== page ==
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Well certainly anyone does well to not make Fox News their only source of information, but the same thing could be said about any single source of information.  American society and American media is polarized these days as I've ever seen them in my 63 year life.

But the larger, more significant question is whether our institutional church (the CRCNA) should be lobbying ("getting political"), regardless of the sources of information the CRCNA (OSJ or otherwise) might choose to view.  I suspect Franklin Graham views certain information but not all, and that he certainly does not view or digest enough information, or with enough expertise and competency, to responsibly advise the Evangelical community as to matters political.  Again, his father understood that even if his son did not inherit that wisdom.

The more appropriate question for this forum is whether the CRCNA (via OSJ or otherwise) should be doing as Franklin Graham is.  Again, I'd say no.  And that is what the classes submitting Overtures 13 and 14 to Synod 2018 would say as well.

I agree, Doug.  Not only is the media polarized, though.  In my 75 years of life I have never seen such thorough-going polarization and politicization of virtually all aspects of life.  Mention politics in any context and partisanship is now assumed -- even though we may still talk about family politics, church politics, office politics, etc.

I was thinking not of Franklin Graham not so much in connection with denominational politics as political rhetoric at rallies, prayer meetings and other non-ecclesiastical settings.  I am drawn more to Overture 12 than Overtures 13 and 14.  Overture 12 emphasizes education and discussion of public policy issues rather than positions taken by OSJ or other agencies.  IWe have missed many opportunities for  witness by our failure to connect the dots between such issues and our beliefs, as grounded in Scripture and the Reformed Confessions.  Discipleship in this regard seems like a foreign concept.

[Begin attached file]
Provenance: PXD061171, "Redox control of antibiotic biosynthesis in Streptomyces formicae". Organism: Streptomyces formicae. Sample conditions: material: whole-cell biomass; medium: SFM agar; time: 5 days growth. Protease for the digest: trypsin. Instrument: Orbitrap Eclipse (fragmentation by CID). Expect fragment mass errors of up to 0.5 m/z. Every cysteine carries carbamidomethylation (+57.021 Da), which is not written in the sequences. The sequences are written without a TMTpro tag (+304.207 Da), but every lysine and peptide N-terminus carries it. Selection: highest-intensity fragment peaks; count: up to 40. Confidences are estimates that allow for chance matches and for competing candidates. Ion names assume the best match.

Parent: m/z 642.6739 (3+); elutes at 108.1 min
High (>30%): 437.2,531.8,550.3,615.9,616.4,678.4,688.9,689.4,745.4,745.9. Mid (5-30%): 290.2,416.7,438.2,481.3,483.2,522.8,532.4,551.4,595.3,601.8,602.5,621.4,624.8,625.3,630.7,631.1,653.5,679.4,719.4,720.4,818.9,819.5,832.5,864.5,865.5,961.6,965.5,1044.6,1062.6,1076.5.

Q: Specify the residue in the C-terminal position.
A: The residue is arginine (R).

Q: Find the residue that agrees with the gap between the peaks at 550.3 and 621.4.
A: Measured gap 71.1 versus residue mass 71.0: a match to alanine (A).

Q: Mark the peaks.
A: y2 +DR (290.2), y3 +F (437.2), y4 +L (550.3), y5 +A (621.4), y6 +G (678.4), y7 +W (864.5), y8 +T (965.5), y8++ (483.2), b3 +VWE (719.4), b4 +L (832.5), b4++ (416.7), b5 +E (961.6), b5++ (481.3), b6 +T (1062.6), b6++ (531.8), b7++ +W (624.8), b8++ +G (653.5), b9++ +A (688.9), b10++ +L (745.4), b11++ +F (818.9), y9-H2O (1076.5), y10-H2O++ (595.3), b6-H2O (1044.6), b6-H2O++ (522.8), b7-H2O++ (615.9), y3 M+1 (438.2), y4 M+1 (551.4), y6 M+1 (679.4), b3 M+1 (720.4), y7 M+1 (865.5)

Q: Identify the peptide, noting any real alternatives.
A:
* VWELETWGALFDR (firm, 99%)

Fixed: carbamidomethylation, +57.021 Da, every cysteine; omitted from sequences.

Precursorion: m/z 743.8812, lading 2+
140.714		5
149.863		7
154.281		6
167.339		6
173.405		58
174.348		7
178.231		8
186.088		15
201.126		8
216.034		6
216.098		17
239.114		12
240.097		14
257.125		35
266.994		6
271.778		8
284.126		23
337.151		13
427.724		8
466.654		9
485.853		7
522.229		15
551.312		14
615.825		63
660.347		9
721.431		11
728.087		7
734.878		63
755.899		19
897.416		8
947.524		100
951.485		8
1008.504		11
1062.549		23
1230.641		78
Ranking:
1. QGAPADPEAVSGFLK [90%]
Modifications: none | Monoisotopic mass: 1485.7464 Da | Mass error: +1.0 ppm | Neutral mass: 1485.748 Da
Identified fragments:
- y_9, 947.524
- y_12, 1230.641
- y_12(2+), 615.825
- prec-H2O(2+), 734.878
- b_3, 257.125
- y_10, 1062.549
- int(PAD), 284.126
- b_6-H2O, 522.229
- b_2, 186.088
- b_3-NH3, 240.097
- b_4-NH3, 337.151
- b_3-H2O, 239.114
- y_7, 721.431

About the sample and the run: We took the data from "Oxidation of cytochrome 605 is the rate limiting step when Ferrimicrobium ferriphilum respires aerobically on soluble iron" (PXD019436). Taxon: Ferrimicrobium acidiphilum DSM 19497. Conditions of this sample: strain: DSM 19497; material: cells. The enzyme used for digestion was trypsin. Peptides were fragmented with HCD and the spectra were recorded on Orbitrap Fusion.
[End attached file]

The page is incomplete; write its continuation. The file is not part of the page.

Over more than 35 years of professional work in the public policy arena -- representing not-for-profit health-related organizations, state government (civil service,  not patronage or political appointment), academic, and for-profit consulting on governmental relations and policy research -- I had a great deal of interaction with people in the legislative and executive branches of government, as well as some in the judicial.  Much of my work was in so-called "Bible Belt" states, with people who were self-described evangelical, born-again Christians.  Again and again I heard the refrain from them:  you're talking about Sunday things - now it's Monday and a whole new of conditions and principles apply.  The message was clear, and unapologetic, that never the twain should meet.  Discipleship was in one sector - the rest was secular. Exceptions were generally made for abortion and gender-related issues.

Banner Editor-in-Chief Shiao Chong said it succinctly and well, I think,  in his May 2018 editorial:  "It is time we determine whether our faith is shaping our politics or our politics has been shaping our faith."  Connect the dots. Search for greater political common ground.  "We desperately need these discussions."